This division is based on three wards of the Canterbury district. At the northern end is Chestfield ward, based on a village of the same name and also including part of the town of Whitstable. To the west of Canterbury lie the villages of Rough Common and Chartham, which are within the Chartham and Stone Street ward and are satellite villages for the city; Chartham is in the Stour valley and has a railway station on the Canterbury-Ashford line. Between them can be found a thickly-wooded area, the Blean Forest ward, within which is the village of Blean on the Canterbury-Whitstable road; this was the home of Smallfilms, the production company which gave us such classics of children’s television as Ivor the Engine, the Clangers and, of course, Bagpuss.

But don’t be fooled into thinking that this is a bucolic true-blue ward, even if the 2017 county election result – 55% for the Conservatives, 16% each for Labour and the Lib Dems – might give that impression. Not all the electors here are old enough to remember Bagpuss – indeed, a sizeable number won’t have parents who are old enough to remember Bagpuss. Canterbury North division contains most of the main campus of the University of Kent. One of the plate-glass universities of the 1960s, Kent houses over 6,000 students at its campus on the northern edge of Canterbury. An early Kent student was a young lad called Gavin Esler, who graduated in 1974 with a BA in English and American literature; Esler subsequently worked for forty years as a BBC journalist, and is now the chancellor of the university he once studied at. His predecessor as chancellor was one of the UK’s most eminent psephologists, the opinion pollster and founder of MORI Sir Robert Worcester.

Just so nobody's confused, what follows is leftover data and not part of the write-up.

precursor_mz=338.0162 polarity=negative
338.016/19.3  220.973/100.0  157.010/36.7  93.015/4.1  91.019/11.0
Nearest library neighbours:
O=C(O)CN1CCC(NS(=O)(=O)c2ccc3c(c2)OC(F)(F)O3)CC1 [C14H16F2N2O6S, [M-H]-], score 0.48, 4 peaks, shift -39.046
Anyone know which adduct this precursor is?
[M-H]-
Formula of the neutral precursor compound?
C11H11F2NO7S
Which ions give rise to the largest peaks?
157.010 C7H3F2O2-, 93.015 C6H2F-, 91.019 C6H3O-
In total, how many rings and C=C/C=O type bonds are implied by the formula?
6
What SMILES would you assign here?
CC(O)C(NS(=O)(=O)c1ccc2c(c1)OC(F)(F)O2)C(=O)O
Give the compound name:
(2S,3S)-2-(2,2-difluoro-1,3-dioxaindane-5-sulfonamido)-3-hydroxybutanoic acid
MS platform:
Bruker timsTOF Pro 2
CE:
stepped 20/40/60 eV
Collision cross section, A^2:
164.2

The university certainly has a large impact on the electoral roll here. Both county and district ward boundaries have changed here since the 2011 census, but at the time Blean Forest ward (which covers the campus together with Blean) was 70% student, the eighth-highest figure for any ward in England and Wales; in consequence it was in the top fifteen wards in the country for the 18-29 age group and for those educated to A-level but no further. It would appear that the students generally didn’t turn out for the Kent county council election in May 2017, but they must have turned out for the snap general election five weeks later; the Labour gain of the Canterbury constituency, which had returned Conservatives or Independent Conservatives continuously since 1857, was one of the most surprising results of last year. In order for Labour to have won Canterbury last year they would have most likely carried this county division. Suddenly that 55-16 Tory lead in May 2017 doesn’t look all that safe, does it? However, it will be difficult for Labour to repeat that trick for a local election: firstly, there appear to be issues within the local Labour party with talk that their MP Rosie Duffield could be deselected; secondly, the campus electoral roll has turned over twice since the general election and very few of the 2017 students will still be living within the division boundaries.